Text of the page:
I wish it was simple just to say who I am, just to say my name is so-and-so and that makes you think of a certain kind of person that would be me. I think of other names and there’s no doubt about there being faces with them, clear faces, even if I didn’t already know who I was talking about: Kenneth (you can watch a Kenneth from the back row of a courtroom, and he’s damn good); Norma (and you’d never get the soft scoop of a Norma confused with a Nicole, who’d probably have hair in her armpits and think it’s sexy; that would really piss off the Norma I’ve got in mind because when she looks in the mirror, she tries to see a Nicole). I think of the name Nghi and I see a face (maybe you can’t, but I can, and she’s in the dark with shouting in the street and heat lightning out the window); even Joey, poor Joey, has a name that lets you see a part of him that maybe’s not there on the surface but is there just the same. He was more of a kid than me in some ways. Innocent under a stupid I-always-know-what-I’m-doing surface, like a Joey.
But me, I’ve got three names. And so I’ve got to go through all this bullshit just to start talking. I’m Anthony James Hatcher, Tony. I’m Vo Dinh Thanh. And I’m The Deuce. Don’t ask me which one I use. It’s too early for that. I’ve got to tell you some things first.
“Robert Olen Butler does not write urban fluff about yuppie ennui. His themes are large, like this country. His books are both vivid dramas and thoughtful anatomies of moments in our history that transformed us—for better or worse: labor uprisings in the Depression, atomic tests at Los Alamos. Now, in The Deuce, Butler brilliantly returns to a subject he’s dealt with before: that slow nightmare called Vietnam. The war’s long over, but for a boy born of an American GI and a Saigon bar girl, a boy called The Deuce, the cost in pain and anger is still very real. This novel is his story, and Butler’s telling it is a remarkable achievement of his imagination, bold and wise.”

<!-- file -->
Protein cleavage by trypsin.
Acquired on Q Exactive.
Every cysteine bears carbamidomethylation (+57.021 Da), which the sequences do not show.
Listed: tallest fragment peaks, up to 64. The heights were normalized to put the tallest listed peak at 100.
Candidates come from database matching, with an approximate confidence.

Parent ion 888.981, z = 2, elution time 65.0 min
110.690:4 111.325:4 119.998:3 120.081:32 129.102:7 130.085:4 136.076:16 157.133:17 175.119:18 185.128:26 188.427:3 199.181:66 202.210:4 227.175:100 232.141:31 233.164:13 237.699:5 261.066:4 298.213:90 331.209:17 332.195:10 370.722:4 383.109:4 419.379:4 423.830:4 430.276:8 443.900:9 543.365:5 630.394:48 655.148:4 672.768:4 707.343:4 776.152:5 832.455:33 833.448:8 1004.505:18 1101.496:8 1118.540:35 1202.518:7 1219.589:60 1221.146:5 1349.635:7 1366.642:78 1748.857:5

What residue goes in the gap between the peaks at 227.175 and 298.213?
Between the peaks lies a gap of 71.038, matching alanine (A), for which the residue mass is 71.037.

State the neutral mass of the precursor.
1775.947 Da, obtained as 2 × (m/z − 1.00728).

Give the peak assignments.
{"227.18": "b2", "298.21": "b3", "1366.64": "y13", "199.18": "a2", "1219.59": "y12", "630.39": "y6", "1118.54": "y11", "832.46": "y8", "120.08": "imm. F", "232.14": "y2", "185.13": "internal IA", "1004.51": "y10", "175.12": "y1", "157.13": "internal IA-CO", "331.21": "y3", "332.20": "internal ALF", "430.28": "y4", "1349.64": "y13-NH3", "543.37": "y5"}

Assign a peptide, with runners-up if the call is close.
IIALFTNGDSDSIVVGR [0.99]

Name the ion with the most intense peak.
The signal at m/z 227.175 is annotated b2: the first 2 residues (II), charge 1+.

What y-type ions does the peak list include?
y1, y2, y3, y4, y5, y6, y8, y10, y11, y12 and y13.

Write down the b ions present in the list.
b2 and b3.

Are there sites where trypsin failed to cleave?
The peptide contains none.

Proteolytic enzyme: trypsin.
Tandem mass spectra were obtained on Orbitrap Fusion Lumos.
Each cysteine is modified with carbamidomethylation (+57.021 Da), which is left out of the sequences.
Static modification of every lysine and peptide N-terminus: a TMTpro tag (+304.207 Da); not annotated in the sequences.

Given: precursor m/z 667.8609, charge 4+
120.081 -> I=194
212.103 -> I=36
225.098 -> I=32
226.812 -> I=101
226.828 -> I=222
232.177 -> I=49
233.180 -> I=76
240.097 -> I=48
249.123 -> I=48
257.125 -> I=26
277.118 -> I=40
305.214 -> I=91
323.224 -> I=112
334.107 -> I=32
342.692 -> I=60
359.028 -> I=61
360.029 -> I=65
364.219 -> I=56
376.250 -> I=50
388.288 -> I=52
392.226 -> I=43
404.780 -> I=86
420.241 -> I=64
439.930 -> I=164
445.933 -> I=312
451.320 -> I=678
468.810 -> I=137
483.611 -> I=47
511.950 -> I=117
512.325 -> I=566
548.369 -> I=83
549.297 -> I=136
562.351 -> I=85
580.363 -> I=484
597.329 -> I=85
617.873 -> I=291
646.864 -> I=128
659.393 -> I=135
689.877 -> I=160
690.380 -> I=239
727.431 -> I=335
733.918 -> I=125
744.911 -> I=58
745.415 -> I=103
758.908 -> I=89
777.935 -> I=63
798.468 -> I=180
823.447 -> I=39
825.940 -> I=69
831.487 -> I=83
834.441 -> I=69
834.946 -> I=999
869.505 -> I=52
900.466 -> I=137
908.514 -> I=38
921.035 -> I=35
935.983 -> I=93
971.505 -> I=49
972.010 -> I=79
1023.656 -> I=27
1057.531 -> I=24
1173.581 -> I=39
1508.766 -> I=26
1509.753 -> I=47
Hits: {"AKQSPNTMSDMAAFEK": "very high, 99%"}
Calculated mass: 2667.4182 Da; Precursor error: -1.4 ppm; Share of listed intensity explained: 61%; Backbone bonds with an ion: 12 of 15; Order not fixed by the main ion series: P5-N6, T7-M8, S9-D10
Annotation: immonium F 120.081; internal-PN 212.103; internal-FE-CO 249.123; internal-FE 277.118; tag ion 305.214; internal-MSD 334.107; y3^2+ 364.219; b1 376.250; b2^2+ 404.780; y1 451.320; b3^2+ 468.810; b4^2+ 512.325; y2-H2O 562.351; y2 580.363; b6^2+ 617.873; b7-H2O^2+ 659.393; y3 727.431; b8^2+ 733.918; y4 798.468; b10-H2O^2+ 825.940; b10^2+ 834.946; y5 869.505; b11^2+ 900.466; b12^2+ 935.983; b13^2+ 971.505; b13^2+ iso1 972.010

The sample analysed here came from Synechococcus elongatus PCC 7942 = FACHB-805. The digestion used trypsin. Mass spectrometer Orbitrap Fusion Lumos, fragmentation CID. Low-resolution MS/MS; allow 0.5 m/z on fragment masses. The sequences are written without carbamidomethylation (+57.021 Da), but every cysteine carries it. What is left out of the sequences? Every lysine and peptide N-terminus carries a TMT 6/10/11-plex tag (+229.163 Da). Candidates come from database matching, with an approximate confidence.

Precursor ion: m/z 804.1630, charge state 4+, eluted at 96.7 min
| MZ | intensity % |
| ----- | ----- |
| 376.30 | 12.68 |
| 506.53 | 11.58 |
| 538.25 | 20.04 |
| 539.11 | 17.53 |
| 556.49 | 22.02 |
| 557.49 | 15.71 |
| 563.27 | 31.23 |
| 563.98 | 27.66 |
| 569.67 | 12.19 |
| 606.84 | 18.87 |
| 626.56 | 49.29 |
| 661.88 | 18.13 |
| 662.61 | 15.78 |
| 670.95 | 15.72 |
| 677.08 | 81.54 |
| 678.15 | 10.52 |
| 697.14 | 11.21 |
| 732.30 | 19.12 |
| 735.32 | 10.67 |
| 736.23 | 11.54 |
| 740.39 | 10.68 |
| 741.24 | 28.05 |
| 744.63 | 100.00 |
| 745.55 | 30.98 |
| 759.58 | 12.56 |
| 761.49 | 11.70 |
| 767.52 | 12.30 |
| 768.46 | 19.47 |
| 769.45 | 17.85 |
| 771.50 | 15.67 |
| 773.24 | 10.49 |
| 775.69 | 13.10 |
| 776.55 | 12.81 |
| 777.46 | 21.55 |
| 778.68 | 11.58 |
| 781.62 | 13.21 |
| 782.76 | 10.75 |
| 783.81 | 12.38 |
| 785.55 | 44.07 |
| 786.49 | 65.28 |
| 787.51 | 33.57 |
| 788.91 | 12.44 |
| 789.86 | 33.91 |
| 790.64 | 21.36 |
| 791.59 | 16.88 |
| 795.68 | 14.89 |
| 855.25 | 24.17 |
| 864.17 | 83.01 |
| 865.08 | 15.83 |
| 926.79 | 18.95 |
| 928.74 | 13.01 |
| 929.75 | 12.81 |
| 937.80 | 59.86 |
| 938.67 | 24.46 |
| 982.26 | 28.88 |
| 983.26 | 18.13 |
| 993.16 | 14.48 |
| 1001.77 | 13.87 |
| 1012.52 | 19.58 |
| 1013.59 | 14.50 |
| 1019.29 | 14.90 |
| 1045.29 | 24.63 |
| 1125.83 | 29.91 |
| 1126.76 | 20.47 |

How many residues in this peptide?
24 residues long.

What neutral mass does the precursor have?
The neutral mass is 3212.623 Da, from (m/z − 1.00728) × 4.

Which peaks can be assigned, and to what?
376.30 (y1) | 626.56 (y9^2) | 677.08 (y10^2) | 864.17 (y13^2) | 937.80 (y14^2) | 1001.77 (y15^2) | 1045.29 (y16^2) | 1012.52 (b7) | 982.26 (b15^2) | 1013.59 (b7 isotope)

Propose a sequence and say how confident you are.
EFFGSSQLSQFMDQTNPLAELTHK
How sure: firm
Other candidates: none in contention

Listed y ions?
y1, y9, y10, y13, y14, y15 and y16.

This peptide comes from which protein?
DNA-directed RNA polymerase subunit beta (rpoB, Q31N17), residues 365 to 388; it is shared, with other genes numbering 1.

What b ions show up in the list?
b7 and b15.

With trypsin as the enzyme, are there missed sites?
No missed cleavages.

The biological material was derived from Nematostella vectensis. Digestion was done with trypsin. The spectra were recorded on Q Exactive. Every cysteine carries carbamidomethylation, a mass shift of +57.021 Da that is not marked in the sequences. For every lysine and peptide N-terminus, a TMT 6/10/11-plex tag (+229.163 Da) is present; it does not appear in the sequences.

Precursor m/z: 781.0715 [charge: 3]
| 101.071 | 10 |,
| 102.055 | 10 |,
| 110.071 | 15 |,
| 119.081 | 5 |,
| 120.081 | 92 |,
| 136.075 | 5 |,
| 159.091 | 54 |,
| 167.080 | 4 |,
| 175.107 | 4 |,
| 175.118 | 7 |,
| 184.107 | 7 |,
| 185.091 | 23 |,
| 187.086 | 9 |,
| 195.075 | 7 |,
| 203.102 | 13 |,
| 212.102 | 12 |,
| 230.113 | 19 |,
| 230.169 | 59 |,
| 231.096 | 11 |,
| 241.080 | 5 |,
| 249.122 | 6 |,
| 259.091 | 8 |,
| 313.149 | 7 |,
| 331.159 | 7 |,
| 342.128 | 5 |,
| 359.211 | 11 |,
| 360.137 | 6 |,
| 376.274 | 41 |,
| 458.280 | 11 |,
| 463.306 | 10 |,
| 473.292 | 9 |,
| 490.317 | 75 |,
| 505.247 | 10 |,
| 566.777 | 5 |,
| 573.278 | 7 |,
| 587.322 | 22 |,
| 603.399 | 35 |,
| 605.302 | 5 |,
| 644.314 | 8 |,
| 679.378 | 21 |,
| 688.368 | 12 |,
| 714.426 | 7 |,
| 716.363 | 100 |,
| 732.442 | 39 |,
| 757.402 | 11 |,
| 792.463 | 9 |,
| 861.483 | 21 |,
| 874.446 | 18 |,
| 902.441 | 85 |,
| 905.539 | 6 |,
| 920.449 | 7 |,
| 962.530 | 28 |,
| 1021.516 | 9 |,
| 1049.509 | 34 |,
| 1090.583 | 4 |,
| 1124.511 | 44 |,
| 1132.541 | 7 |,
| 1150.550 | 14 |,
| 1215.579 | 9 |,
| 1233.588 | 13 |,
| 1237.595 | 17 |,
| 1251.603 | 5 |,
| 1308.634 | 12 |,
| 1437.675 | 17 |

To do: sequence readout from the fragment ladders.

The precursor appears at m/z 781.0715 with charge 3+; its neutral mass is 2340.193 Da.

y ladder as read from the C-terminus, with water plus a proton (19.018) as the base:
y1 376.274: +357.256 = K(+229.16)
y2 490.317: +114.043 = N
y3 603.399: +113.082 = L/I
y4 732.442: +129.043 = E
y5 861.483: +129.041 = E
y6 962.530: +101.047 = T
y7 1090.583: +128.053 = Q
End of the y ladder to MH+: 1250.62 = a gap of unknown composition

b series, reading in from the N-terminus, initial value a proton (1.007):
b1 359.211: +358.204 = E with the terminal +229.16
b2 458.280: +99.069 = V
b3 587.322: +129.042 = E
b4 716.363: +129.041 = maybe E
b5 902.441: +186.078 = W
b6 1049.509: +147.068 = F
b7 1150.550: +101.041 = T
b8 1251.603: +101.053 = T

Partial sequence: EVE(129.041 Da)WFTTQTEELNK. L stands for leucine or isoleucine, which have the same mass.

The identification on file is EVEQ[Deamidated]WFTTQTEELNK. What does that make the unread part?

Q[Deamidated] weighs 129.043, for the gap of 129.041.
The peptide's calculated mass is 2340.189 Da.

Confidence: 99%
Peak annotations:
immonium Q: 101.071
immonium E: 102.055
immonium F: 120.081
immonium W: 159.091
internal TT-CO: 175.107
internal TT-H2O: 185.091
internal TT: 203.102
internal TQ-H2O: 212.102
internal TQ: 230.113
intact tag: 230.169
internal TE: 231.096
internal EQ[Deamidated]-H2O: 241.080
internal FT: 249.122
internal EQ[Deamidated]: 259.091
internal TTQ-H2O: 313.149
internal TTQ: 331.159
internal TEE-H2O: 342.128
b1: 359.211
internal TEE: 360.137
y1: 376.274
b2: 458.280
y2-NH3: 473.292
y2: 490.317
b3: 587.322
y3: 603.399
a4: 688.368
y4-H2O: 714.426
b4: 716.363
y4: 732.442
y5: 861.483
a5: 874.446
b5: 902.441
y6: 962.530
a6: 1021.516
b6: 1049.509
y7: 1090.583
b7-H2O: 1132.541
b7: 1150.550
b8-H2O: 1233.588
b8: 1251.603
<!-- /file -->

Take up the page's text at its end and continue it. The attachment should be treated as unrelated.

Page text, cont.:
— Michael Malone
“I’ll not soon forget this ritual journey through the stinking underbelly of New York City or the gusty kid who made that journey. The Deuce is a virtuoso performance by one of our finest writers.”
— Harry Crews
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